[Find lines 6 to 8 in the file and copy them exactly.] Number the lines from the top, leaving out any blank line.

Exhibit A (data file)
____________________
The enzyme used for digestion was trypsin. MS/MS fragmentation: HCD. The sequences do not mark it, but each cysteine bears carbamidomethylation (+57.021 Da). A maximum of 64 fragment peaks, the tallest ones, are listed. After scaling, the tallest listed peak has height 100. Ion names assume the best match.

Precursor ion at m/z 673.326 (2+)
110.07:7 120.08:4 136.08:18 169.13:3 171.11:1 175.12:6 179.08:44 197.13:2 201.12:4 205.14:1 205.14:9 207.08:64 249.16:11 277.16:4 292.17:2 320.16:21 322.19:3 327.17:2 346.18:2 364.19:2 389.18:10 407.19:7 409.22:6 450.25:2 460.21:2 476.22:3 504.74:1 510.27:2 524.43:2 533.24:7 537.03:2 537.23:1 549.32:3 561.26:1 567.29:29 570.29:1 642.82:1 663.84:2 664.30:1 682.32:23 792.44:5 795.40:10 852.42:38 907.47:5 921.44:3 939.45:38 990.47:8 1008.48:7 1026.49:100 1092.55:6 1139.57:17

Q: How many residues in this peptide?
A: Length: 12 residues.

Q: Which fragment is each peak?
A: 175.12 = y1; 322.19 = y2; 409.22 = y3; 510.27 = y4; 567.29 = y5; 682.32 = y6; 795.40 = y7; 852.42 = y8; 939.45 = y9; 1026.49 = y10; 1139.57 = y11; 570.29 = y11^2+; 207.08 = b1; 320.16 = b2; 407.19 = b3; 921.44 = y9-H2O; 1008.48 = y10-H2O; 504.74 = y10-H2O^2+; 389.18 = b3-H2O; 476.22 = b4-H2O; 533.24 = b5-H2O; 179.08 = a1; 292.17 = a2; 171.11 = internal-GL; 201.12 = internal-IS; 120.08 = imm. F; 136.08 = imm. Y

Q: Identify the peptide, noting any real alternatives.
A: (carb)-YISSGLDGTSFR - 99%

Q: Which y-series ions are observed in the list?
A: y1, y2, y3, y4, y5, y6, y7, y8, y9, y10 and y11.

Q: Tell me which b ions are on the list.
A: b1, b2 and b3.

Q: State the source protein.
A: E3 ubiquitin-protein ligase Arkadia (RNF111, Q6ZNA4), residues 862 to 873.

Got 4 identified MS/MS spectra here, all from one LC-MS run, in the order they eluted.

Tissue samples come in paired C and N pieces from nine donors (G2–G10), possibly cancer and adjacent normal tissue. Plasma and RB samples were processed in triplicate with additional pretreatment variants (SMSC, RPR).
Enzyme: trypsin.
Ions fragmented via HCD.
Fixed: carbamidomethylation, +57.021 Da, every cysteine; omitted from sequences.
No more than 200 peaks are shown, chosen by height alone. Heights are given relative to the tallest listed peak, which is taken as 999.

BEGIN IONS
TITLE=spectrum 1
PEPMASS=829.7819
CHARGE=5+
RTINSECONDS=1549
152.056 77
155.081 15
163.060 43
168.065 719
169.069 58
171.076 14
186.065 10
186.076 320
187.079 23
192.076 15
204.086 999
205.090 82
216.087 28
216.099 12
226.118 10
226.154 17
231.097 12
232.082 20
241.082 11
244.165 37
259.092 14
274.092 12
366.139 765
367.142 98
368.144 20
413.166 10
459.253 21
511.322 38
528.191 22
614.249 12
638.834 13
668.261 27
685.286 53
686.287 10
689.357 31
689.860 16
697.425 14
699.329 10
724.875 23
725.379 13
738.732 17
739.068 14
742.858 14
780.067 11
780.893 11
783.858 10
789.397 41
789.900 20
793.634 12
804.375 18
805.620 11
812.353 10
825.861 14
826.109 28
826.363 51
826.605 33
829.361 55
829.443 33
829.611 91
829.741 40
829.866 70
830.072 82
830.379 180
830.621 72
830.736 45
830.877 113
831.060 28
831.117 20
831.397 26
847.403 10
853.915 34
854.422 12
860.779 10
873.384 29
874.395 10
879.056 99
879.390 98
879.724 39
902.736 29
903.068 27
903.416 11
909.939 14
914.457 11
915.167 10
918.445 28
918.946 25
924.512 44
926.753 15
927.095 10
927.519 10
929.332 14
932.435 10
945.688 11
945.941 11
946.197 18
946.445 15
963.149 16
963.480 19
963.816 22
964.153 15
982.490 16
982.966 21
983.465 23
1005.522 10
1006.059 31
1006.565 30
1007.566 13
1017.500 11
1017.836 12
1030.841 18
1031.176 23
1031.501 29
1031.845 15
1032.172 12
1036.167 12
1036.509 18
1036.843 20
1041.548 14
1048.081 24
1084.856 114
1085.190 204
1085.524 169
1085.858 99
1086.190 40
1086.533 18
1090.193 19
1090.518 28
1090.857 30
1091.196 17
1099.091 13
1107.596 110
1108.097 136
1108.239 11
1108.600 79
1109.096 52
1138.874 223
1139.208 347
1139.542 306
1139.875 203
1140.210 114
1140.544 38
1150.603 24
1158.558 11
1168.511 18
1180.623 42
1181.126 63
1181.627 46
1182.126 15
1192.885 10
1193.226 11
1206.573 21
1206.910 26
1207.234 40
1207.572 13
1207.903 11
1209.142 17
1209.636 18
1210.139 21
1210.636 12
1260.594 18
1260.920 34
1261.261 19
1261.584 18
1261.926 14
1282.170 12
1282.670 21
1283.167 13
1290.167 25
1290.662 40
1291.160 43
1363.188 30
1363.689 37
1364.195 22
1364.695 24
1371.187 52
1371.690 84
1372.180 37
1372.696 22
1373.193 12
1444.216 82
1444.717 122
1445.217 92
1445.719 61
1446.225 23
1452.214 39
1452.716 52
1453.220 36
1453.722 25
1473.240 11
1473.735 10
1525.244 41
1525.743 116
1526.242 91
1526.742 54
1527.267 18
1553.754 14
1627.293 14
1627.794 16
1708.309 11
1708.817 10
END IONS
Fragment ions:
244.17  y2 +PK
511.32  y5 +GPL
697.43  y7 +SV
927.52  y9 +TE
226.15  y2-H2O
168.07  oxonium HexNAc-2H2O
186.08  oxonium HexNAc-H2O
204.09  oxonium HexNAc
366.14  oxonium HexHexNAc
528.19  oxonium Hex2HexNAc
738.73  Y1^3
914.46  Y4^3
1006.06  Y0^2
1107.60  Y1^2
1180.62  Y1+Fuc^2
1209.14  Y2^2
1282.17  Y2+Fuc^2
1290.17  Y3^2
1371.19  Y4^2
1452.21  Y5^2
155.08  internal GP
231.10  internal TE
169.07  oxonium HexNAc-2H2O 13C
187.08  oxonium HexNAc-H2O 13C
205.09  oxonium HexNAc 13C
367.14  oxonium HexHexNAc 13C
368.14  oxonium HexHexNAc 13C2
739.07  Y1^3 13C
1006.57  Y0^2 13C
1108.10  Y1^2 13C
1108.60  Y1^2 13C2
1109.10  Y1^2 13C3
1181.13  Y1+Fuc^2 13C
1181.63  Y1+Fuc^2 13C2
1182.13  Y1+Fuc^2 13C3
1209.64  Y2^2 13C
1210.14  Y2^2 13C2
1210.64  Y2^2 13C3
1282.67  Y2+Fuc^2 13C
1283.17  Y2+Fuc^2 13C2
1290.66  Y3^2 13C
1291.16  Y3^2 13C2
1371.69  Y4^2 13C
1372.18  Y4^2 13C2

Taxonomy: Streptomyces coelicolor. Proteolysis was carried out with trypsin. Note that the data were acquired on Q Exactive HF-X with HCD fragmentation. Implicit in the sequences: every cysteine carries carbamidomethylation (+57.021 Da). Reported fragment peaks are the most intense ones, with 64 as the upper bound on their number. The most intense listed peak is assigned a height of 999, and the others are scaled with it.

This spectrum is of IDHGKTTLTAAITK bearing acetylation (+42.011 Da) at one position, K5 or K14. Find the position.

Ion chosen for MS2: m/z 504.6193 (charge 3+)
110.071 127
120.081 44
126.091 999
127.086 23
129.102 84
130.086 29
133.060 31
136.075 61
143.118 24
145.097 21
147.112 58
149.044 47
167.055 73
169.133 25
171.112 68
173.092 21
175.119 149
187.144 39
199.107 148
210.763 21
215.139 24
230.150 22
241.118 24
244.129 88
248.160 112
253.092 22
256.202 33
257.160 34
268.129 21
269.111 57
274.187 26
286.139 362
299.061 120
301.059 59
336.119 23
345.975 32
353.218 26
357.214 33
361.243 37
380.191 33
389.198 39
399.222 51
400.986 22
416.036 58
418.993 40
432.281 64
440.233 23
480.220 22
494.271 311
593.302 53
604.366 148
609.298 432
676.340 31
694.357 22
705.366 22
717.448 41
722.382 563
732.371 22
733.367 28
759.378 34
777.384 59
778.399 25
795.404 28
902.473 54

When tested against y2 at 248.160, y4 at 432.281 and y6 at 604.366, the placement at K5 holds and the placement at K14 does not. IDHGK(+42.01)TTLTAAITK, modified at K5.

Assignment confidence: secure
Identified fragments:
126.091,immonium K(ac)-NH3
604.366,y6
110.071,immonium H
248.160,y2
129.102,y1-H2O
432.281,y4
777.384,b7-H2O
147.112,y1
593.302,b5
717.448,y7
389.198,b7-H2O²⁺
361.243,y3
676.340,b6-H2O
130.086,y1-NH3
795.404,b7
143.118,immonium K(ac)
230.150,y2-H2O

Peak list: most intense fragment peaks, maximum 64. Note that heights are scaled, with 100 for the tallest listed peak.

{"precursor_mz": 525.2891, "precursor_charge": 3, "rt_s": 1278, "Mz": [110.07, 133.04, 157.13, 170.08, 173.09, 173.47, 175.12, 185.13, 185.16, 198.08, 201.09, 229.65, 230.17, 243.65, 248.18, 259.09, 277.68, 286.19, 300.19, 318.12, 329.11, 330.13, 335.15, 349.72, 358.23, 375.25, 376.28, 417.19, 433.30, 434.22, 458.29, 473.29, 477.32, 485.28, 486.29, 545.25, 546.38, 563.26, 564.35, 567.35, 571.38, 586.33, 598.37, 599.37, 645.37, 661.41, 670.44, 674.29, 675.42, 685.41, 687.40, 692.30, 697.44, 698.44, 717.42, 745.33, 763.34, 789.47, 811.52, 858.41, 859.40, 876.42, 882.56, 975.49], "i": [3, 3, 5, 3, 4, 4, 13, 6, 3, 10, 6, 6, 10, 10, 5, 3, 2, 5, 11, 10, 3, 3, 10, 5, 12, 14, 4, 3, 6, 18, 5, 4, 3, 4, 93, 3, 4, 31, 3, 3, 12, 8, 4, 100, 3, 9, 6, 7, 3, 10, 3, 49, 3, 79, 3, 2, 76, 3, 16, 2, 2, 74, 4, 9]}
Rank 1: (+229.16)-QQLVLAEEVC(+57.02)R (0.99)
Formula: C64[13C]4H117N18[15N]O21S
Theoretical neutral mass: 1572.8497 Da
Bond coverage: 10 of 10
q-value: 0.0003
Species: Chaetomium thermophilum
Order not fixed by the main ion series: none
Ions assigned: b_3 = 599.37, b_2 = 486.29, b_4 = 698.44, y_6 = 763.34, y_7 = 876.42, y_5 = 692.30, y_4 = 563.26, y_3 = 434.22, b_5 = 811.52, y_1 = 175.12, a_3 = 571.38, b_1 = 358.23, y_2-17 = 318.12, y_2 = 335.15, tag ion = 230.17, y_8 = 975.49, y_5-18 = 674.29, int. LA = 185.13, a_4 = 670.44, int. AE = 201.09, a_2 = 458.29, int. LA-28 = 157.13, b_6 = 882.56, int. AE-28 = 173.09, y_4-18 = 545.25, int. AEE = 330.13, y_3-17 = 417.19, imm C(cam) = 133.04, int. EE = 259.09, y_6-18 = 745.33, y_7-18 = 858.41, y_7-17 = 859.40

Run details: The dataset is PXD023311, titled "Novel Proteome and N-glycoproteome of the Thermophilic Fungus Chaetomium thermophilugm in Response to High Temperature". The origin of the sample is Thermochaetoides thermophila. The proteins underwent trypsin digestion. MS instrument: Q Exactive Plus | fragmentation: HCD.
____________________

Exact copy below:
Q: Which fragment is each peak?
A: 175.12 = y1; 322.19 = y2; 409.22 = y3; 510.27 = y4; 567.29 = y5; 682.32 = y6; 795.40 = y7; 852.42 = y8; 939.45 = y9; 1026.49 = y10; 1139.57 = y11; 570.29 = y11^2+; 207.08 = b1; 320.16 = b2; 407.19 = b3; 921.44 = y9-H2O; 1008.48 = y10-H2O; 504.74 = y10-H2O^2+; 389.18 = b3-H2O; 476.22 = b4-H2O; 533.24 = b5-H2O; 179.08 = a1; 292.17 = a2; 171.11 = internal-GL; 201.12 = internal-IS; 120.08 = imm. F; 136.08 = imm. Y

Q: Identify the peptide, noting any real alternatives.